Content Standards and Research

Content Standards

During the course of our two year study, we looked at standards (click here for a definition) that have been developed for Civics educators.  As we are in California, schools in our districts are bound by the California standards, but the others are also worthy of a look.

In Appendix C of our study report, we present a synopsis of the California Standards relevant to civics education.

The California Standards were developed to implement the California History-Social Science Framework. An HTML version (faster to access)


During the course of our two-year study, we found other organizations and institutions that have researched Civics education in the United States.  Below are links to pages that explain what they found.

Every year the Department of Education focuses on a different discipline in its Nation’s Report Card series.  The most recent Civics assessment was conducted in 2006.

For an explanation of what the Civics report card measures, see

Recent reports are also available for History and Economics

This 12 page report was published in 2002 by Edsource, “an independent, nonpartisan, not-for-profit organization whose mission is to clarify complex education issues and to promote thoughtful policy decisions about public school improvement.” 

Young Voter Strategies is a nonpartisan project of The Graduate School of Political Management at The George Washington University, with support from The Pew Charitable Trusts. Young Voter Strategies provides the public, parties, candidates, consultants and non-profits with data on the youth vote and tools to effectively mobilize this electorate. In August 2007, Young Voter Strategies merged with Rock the Vote.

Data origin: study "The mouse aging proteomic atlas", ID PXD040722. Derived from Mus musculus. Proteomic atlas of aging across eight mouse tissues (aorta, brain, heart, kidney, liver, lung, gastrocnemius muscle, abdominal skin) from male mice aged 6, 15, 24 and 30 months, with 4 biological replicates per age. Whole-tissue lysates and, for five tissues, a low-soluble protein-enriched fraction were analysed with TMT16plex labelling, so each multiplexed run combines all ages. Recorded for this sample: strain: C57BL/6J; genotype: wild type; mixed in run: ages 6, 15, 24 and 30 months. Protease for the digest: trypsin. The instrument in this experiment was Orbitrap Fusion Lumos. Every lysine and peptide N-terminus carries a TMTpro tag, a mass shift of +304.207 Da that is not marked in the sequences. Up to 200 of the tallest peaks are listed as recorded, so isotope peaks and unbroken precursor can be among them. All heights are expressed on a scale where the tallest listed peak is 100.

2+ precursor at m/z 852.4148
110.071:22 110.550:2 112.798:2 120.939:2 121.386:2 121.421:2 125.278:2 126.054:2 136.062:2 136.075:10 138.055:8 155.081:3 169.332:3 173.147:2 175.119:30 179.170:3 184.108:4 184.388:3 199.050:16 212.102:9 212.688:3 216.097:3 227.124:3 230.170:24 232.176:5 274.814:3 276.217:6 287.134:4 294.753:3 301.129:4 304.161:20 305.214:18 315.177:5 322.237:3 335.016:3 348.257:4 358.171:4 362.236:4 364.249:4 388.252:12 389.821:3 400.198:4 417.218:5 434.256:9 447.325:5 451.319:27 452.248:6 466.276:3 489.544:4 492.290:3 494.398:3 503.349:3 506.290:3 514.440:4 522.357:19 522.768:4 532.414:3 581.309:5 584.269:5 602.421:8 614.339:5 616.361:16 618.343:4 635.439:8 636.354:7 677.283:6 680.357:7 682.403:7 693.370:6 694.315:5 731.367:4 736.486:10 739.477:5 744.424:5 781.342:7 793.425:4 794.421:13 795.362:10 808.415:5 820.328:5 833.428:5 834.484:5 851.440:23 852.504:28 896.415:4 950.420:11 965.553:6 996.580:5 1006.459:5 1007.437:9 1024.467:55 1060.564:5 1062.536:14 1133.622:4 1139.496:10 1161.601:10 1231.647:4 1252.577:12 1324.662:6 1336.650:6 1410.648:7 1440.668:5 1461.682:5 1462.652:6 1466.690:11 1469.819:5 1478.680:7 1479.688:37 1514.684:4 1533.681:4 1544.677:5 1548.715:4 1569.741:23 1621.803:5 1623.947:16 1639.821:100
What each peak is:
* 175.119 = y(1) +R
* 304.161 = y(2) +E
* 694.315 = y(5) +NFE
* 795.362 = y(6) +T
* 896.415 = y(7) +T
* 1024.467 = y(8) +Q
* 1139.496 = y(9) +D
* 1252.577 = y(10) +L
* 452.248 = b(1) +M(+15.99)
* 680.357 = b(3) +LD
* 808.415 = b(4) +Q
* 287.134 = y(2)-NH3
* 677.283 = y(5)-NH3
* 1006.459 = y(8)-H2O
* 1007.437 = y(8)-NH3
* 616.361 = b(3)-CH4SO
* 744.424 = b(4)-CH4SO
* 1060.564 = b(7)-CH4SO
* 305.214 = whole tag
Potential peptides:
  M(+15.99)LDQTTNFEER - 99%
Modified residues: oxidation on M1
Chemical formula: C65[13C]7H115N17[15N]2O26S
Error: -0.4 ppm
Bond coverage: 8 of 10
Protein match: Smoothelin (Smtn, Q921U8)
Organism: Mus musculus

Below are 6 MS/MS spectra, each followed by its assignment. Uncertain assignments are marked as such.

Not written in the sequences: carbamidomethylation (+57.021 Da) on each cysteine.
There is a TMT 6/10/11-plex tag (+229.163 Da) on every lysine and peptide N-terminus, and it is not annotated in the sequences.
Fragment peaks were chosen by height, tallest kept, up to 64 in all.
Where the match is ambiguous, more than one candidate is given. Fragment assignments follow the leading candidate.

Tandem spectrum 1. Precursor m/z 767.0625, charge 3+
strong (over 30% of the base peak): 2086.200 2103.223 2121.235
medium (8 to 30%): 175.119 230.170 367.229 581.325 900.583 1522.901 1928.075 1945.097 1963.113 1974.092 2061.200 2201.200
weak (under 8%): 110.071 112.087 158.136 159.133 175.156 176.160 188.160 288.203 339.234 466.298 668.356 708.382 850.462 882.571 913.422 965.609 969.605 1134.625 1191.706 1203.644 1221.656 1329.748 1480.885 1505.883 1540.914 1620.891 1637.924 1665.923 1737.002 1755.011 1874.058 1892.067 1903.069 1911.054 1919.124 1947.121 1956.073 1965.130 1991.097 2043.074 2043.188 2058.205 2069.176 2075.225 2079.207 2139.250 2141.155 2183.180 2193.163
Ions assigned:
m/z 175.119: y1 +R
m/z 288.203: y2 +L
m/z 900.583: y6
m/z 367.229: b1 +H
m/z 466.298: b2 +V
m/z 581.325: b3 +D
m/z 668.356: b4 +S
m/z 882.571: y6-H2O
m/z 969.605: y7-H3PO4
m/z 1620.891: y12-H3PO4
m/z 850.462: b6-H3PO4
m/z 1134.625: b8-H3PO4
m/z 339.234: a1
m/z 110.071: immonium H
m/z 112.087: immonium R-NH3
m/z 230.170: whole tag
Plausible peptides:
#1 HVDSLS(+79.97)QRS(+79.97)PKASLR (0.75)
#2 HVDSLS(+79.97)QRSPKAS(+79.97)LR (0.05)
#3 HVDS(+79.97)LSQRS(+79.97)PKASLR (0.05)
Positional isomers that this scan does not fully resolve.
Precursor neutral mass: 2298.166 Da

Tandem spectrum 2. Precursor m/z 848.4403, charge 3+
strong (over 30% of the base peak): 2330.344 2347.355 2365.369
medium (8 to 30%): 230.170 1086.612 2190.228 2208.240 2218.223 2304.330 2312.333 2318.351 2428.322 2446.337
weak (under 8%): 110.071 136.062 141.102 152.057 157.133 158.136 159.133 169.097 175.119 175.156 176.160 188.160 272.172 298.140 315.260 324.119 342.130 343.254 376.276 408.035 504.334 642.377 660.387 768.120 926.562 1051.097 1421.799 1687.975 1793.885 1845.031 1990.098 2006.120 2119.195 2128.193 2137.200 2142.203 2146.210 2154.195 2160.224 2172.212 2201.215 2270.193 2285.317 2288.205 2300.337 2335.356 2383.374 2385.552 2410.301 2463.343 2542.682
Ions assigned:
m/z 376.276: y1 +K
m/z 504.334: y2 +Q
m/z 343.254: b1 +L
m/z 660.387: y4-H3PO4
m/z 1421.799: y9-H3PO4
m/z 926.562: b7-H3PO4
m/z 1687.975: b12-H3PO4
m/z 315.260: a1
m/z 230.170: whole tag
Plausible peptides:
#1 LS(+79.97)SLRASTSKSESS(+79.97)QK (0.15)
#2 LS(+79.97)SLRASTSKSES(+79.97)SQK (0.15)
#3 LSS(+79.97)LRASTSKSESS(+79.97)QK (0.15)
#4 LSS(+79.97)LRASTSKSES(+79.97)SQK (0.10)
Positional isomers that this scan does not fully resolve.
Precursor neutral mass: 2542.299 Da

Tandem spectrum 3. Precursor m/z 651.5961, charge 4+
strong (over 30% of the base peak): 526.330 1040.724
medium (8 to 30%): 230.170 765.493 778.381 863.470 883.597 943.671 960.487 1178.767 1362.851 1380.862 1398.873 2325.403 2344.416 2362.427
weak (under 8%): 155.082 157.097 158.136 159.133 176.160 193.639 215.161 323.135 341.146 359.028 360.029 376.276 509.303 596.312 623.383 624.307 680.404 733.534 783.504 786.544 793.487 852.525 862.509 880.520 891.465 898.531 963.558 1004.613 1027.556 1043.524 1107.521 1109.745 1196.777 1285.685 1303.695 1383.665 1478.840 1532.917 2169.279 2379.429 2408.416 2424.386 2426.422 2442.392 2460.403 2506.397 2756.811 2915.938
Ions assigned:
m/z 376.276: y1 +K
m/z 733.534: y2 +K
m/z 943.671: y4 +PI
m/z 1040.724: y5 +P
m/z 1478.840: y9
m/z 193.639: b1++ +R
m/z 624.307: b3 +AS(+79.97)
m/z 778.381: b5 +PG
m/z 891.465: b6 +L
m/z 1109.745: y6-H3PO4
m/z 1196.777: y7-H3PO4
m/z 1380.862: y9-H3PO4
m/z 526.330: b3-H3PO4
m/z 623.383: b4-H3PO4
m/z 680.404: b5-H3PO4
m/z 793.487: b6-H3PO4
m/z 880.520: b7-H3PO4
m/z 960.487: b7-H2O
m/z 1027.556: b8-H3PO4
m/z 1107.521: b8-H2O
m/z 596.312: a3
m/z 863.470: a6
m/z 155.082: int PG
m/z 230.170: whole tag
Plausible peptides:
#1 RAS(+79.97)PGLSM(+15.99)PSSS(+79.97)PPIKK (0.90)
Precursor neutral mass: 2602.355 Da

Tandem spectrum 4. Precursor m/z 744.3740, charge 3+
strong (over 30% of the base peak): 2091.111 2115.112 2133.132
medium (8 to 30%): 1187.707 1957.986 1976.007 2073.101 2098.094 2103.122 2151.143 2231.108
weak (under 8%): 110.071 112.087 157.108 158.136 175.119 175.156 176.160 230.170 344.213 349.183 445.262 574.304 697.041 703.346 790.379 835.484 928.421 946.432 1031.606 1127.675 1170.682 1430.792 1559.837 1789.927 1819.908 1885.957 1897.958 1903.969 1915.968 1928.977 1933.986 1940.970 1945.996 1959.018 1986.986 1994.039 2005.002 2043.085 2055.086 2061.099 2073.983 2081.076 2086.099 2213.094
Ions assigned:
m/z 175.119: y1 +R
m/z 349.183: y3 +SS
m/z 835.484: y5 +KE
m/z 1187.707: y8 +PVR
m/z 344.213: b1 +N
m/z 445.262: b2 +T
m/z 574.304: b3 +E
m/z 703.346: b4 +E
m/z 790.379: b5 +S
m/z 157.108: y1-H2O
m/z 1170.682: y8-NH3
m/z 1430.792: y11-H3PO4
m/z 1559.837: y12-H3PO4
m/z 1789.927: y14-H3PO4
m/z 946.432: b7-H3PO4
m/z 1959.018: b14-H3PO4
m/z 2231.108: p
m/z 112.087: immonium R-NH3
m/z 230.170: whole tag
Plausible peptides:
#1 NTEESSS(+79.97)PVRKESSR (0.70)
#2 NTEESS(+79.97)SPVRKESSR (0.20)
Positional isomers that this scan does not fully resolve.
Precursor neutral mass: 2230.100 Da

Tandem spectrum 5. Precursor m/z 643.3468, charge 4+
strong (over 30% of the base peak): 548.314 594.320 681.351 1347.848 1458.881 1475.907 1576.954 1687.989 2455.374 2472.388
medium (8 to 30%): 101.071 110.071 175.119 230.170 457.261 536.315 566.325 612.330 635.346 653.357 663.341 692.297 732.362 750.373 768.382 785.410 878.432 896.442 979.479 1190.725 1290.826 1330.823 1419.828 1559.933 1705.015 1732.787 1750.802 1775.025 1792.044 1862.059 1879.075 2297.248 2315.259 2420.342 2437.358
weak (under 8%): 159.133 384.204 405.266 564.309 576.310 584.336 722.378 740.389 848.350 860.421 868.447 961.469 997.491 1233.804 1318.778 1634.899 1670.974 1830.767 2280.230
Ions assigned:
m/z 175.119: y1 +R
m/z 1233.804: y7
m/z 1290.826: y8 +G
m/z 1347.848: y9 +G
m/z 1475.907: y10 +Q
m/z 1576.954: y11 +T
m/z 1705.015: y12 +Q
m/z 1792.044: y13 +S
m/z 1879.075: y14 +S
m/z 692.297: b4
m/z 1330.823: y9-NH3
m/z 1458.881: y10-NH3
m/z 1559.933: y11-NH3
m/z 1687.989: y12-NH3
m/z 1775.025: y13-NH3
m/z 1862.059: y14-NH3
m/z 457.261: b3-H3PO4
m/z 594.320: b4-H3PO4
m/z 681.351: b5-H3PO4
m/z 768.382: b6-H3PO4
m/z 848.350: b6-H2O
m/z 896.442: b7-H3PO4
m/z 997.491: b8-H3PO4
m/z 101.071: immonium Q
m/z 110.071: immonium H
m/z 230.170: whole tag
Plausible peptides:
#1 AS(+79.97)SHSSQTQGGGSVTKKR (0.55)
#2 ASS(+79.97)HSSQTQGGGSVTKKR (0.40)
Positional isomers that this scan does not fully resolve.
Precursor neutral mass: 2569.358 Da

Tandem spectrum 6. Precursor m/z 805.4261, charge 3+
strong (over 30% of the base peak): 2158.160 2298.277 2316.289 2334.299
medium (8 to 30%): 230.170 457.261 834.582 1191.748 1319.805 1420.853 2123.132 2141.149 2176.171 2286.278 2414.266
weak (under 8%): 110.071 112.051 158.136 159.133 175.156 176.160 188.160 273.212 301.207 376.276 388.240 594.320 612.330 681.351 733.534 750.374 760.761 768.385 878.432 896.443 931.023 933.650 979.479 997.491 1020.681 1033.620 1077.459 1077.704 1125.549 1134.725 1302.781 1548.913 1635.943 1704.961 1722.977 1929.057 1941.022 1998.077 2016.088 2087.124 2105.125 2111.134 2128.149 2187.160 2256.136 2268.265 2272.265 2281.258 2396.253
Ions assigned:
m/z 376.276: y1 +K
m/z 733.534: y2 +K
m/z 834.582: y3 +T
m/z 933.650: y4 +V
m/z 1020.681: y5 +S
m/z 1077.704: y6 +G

On September 18, 2006, the John S. and James L. Knight Foundation released this follow-up to its 2004 study on high school students and the First Amendment.  In a nutshell, the researchers conclude, “more students today think the First Amendment, as a whole, goes too far in the rights it guarantees. A gap is widening between those who support this fundamental law and those who don’t. And teachers, while themselves increasing their appreciation of the First Amendment, don’t think schools are doing a great job of teaching it.”

On September 26, 2006, the University of Connecticut’s Department of Public Policy and the Intercollegiate Studies Institute released the results of their survey of over 14,000 college freshmen and seniors.  The report title (The Coming Crisis in Citizenship: Higher Education’s Failure to Teach America’s History and Institutions) is not encouraging. Their report summary is available at:

The report has generated some controversy, especially regarding the nature of the questions asked and other aspects of its methodology.  San Francisco Public Radio station KQED-FM devoted an hour to it on October 3, 2006.  Those wanting to download the broadcast as an MP3 file, or listen to it online, may do so via links at:

For a liberal take on the validity of the report, have a look at John Seery’s Civics Education or Else!! at HuffingtonPost.